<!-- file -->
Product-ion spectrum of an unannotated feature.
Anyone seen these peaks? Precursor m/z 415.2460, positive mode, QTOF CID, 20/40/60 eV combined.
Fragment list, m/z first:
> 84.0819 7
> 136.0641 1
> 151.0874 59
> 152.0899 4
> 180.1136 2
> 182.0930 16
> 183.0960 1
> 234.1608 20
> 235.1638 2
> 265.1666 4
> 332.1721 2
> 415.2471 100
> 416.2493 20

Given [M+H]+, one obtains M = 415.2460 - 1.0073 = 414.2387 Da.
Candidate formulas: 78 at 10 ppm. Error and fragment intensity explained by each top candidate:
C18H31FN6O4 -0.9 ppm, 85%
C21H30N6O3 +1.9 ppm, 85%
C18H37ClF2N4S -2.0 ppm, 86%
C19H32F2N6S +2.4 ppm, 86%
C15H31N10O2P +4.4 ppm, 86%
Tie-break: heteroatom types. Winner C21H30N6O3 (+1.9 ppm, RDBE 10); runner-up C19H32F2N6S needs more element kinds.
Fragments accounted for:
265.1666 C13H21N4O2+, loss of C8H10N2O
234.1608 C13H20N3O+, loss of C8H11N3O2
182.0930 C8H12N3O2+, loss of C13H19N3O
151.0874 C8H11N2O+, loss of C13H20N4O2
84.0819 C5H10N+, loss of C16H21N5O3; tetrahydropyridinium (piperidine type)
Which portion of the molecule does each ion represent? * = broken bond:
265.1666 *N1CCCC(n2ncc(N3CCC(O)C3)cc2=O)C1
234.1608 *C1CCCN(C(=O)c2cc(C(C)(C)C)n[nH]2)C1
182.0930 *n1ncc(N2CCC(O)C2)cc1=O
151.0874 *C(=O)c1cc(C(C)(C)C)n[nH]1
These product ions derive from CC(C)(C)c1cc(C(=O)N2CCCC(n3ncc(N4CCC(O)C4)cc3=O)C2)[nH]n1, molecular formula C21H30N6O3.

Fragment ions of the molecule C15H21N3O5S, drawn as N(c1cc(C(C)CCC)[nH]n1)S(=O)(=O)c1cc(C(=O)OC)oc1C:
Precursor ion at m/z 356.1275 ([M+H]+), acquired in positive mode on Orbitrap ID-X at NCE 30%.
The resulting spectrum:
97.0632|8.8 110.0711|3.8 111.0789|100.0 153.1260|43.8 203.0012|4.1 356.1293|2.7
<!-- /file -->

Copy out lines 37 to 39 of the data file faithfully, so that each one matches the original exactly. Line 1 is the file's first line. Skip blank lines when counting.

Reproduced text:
Fragment ions of the molecule C15H21N3O5S, drawn as N(c1cc(C(C)CCC)[nH]n1)S(=O)(=O)c1cc(C(=O)OC)oc1C:
Precursor ion at m/z 356.1275 ([M+H]+), acquired in positive mode on Orbitrap ID-X at NCE 30%.
The resulting spectrum: